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  • br CDH is a useful marker for

    2020-08-30


    CDH17 NSC 232003 a useful marker for the histological diagnosis of human 
    GC. The targeting of CDH17 in GC can inhibit tumour growth and in-activate the NF-κB signalling pathway, concomitant with the inactiva-tion of oncogenes. Further investigation of CDH17-mediated oncogenic signalling and cognate molecular mechanisms will shed light on new targeted therapies for GC and, potentially, other gastrointestinal ma-lignancies.
    Funding information
    The Education-Science Foundation for Middle-aged and Young Teachers of the Education Bureau of Fujian Province (JA13289). The Youth Foundation of Fujian Provincial Health and Family Planning Commission (2012-2-145). The Natural Science Foundation of Fujian Province, China (2017J0105).
    Appendix A. Supplementary data
    References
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    Nollet, F., Kools, P., Roy, F.V., 2000. Phylogenetic analysis of the cadherin superfamily allows identification of six major subfamilies besides several solitary members. J. Mol. Biol. 299, 551–572.
    Okumura, Y., Yamashita, H., Aikou, S., Yagi, K., Yamagata, Y., et al., 2014. Palliative distal gastrectomy offers no survival benefit over gastrojejunostomy for gastric cancer with outlet obstruction: retrospective analysis of an 11-year experience. World J. Surg. Oncol. 12, 364.
    www.elsevier.com/locate/humpath
    Original contribution
    CDX2 and Muc2 immunohistochemistry as prognostic markers in stage II colon cancer☆,☆☆,★
    Matthew J. Cecchini MD, PhD a, , Joanna C. Walsh MB, BCh, MRCP(UK) FRCPC a, Jeremy Parfitt MD FRCPC a, Subrata Chakrabarti MBBS, PhD, FRCPC a, Rohann J. Correa MD, PhD b, Mary J. MacKenzie MD FRCPC c, David K. Driman MBChB, FRCPC a
    aDepartment of Pathology and Laboratory Medicine London Health Sciences Centre, London, Ontario, Canada N6A 5A5 bDepartment of Oncology (Division of Radiation Oncology), London Regional Cancer Program, London, Ontario, Canada N6A 5W9 cDepartment of Oncology (Division of Medical Oncology), London Regional Cancer Program, London, Ontario, Canada N6A 5W9
    Keywords:
    Colon cancer;
    Immunohistochemistry;
    Outcome 
    Summary The treatment for colorectal cancer is largely surgical followed by adjuvant chemotherapy in high-
    risk cases. In patients with stage II cancer, there is no clear benefit for chemotherapy, and the current tools for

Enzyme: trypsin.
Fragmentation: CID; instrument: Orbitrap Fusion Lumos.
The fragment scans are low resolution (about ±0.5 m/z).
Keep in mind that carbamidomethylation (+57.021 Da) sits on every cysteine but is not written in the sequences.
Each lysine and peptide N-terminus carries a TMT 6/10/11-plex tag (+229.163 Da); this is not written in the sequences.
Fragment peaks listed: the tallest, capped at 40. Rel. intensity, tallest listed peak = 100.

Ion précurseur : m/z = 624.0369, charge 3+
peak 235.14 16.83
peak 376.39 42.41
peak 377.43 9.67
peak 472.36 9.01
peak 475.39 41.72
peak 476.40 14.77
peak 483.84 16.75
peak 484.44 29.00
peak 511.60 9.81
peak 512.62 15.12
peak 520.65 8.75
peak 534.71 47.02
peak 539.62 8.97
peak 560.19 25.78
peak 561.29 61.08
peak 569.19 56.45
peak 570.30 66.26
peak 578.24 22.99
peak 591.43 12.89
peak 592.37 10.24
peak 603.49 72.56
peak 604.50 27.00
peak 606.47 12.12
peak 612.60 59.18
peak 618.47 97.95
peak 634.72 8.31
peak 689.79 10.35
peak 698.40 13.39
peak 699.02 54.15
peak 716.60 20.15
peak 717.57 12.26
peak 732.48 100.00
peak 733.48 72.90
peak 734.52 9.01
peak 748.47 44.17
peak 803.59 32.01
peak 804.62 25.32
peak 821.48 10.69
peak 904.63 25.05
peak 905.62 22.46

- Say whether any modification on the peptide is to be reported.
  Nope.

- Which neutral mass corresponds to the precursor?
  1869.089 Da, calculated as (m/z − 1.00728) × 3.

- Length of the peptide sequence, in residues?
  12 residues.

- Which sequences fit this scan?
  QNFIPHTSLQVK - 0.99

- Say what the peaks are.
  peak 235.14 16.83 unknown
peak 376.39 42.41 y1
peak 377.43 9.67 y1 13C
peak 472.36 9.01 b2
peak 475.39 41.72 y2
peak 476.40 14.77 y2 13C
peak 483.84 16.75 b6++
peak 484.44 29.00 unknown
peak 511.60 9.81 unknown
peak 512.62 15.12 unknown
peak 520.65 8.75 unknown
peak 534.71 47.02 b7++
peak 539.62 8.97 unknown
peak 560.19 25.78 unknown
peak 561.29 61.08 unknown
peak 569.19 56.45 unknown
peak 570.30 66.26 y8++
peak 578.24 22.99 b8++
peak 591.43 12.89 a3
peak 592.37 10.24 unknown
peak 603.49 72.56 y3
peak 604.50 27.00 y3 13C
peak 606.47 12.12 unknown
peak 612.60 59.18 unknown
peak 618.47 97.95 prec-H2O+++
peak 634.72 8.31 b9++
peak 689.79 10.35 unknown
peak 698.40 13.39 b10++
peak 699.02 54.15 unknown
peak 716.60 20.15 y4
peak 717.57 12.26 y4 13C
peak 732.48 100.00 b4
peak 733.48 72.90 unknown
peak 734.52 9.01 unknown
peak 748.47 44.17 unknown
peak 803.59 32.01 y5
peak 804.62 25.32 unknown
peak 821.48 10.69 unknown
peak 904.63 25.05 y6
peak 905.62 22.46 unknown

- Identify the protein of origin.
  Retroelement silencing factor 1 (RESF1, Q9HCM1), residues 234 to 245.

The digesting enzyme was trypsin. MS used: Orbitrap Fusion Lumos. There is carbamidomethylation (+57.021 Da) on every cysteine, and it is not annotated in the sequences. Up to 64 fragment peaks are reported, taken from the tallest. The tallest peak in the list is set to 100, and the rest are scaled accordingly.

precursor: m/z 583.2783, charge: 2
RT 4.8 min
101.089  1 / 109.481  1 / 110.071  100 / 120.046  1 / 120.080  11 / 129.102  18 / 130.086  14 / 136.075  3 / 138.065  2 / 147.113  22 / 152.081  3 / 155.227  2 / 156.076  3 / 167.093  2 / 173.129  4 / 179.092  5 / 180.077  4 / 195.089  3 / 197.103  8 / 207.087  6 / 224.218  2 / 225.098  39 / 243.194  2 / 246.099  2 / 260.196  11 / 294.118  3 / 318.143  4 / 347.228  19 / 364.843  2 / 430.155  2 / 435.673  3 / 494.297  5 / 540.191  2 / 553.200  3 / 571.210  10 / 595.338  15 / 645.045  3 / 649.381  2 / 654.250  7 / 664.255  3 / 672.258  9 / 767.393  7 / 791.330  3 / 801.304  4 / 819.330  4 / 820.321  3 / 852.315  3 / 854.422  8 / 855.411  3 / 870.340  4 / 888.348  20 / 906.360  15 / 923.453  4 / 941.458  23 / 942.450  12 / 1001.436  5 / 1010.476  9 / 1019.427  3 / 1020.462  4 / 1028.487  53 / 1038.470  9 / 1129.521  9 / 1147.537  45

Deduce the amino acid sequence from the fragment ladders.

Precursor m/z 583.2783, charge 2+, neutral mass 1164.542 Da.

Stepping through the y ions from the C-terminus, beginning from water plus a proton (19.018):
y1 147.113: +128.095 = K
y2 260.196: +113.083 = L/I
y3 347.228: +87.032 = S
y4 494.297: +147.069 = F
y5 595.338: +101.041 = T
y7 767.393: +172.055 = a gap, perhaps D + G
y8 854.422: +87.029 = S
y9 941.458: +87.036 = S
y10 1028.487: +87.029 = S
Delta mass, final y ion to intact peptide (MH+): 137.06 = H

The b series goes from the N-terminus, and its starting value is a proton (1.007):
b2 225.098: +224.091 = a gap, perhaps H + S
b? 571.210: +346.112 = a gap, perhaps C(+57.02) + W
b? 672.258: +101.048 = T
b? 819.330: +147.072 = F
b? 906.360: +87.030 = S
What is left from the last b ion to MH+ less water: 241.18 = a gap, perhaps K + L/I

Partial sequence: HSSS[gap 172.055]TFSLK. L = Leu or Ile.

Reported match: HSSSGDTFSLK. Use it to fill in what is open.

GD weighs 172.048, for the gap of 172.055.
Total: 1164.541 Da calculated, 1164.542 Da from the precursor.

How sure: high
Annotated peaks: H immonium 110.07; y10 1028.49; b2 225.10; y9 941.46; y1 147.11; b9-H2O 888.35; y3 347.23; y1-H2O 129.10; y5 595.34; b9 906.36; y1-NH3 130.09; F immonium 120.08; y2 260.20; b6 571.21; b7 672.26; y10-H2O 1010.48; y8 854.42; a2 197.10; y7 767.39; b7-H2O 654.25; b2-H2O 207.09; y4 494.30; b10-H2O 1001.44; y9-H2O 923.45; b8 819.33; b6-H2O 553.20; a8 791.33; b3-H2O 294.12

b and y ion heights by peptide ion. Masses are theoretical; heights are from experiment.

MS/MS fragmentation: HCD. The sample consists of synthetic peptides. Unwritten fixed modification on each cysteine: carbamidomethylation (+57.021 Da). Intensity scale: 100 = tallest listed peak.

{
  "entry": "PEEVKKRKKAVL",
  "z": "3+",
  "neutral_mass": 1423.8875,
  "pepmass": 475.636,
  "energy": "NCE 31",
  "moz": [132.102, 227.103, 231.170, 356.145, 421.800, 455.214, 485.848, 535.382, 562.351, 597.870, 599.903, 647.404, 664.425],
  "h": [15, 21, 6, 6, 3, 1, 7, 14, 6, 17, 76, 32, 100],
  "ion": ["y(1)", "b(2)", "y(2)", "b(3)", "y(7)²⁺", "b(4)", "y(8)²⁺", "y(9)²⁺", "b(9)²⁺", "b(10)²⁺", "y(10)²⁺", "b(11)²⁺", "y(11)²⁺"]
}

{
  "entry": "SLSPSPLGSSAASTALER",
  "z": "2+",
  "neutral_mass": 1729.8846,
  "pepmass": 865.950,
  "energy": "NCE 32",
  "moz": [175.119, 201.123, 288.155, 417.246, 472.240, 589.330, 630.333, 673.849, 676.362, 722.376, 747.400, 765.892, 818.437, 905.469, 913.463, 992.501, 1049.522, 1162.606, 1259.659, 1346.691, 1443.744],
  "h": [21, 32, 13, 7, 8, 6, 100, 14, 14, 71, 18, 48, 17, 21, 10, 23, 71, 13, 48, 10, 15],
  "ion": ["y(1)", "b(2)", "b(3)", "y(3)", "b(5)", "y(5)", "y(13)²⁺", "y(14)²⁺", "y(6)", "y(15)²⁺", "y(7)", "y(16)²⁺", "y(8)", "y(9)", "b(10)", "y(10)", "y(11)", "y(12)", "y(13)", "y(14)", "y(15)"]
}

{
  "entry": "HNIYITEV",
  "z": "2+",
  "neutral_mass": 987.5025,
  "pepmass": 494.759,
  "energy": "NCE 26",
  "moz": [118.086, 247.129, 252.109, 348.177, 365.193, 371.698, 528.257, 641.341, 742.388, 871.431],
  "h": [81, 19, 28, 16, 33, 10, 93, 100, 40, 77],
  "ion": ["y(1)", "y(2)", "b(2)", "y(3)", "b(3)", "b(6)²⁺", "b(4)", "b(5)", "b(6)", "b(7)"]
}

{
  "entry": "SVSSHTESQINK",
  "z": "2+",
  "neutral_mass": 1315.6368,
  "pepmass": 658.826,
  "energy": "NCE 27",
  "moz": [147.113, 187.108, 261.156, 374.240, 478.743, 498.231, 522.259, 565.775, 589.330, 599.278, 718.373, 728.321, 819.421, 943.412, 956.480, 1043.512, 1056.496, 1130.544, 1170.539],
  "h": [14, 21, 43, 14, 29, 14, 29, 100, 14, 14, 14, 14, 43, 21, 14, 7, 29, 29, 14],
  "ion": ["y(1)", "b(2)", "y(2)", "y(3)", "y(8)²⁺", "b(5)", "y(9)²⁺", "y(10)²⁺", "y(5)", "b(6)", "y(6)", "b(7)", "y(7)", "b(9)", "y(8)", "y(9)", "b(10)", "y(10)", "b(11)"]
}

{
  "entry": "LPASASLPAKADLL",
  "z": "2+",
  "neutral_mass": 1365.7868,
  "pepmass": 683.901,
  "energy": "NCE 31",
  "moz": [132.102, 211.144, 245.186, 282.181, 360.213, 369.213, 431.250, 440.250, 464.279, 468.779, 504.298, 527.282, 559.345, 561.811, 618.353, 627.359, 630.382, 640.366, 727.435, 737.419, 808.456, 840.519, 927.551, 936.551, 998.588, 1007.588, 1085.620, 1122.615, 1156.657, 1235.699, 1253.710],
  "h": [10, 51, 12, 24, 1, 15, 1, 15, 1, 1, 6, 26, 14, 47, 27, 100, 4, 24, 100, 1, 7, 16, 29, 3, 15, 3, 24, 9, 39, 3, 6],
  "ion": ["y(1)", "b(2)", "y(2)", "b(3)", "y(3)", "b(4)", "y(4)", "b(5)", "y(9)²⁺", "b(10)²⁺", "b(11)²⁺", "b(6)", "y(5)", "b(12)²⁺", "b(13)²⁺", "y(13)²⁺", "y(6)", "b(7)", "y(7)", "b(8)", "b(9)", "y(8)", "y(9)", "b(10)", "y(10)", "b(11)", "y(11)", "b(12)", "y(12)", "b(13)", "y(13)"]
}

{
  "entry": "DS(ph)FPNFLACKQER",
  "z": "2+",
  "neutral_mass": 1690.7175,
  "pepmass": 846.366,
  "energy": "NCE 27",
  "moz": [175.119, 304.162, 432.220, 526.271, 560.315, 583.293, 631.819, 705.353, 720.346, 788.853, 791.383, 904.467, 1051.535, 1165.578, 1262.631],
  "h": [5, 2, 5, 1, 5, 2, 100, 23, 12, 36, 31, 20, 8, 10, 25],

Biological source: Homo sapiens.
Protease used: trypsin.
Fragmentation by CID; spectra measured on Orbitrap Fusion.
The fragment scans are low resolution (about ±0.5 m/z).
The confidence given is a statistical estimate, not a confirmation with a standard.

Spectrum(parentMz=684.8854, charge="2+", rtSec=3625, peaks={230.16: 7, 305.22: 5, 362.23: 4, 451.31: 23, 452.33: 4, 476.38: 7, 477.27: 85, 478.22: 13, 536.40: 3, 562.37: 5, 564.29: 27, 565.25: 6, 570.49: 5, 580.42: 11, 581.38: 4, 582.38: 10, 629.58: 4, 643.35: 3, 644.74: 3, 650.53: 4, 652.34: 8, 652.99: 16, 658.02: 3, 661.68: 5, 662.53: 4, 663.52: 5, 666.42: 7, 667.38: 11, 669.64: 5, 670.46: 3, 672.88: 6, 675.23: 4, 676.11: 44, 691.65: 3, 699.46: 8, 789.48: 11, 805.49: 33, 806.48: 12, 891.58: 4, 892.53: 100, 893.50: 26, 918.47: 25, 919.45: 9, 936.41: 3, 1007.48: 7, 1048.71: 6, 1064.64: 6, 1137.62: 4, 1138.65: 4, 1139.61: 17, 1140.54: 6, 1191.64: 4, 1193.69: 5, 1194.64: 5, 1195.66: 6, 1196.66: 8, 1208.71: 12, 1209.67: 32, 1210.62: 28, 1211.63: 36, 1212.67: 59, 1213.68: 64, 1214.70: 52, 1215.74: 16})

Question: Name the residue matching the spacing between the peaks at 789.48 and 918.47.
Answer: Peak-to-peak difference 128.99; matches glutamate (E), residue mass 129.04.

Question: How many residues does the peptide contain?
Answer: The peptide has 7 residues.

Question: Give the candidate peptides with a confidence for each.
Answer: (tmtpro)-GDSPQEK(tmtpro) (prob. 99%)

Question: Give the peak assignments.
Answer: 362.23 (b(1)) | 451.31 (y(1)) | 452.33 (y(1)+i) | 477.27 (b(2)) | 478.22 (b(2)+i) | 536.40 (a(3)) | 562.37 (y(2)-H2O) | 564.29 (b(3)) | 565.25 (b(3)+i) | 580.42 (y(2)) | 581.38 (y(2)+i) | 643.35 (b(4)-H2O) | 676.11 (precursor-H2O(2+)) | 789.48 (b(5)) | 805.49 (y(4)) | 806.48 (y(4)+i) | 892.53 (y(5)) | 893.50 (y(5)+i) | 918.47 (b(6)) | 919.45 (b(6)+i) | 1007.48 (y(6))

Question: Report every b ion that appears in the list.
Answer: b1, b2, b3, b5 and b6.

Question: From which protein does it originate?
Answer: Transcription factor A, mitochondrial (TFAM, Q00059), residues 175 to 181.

assessment of risk are inadequate. A recent study identified that colorectal cancer with a gene signature sim-
    ilar to undifferentiated colonic stem cells was associated with a worse outcome. It was later shown that loss
    of CDX2 detected by immunohistochemistry (IHC) alone resulted in a worse prognosis and that this could
    be used to predict patients who would benefit from chemotherapy. Having observed that CDX2 expression
    can be patchy, we elected to validate these prior results for clinical practice using whole-slide IHC. The pa-
    thology of all cases was reviewed, and 3 blocks were selected for CDX2 IHC. We also expanded the panel
    beyond CDX2 to assess whether other markers in the gene signature including CDX1, Muc2, GPX2, NSC 232003 and
    villin could better predict outcome. Among 210 cases, CDX2 expression was diffusely lost in 11% and fo-
    cally lost in 23% of cases. There was no difference in survival based on CDX2 expression, but Muc2 loss
    icant differences in outcome were identified based on CDX1, GPX2, or villin expression. In keeping with
    this, assessment of The Cancer Genome Atlas gene expression data demonstrated that decreased Muc2 ex-
    pression was associated with reduced overall survival. Our results with whole-slide IHC are different from
    the previous studies and caution against the use of CDX2 in isolation as a prognostic marker in clinical prac-
    tice. We have identified that loss of Muc2 is associated with reduced survival. This supports the use of the
    colonic differentiation gene expression signature to identify high-risk patients but cautions against the use of
    any one IHC-based marker in isolation.
    ☆ Competing interest: The authors declare that they have no conflict of interest.
    ☆☆ Funding/Support: Grant support for this project was received from a resident research grant from Physicians' Services Incorporated Foundation and internal funding support from the Department of Pathology and Laboratory Medicine at Western University.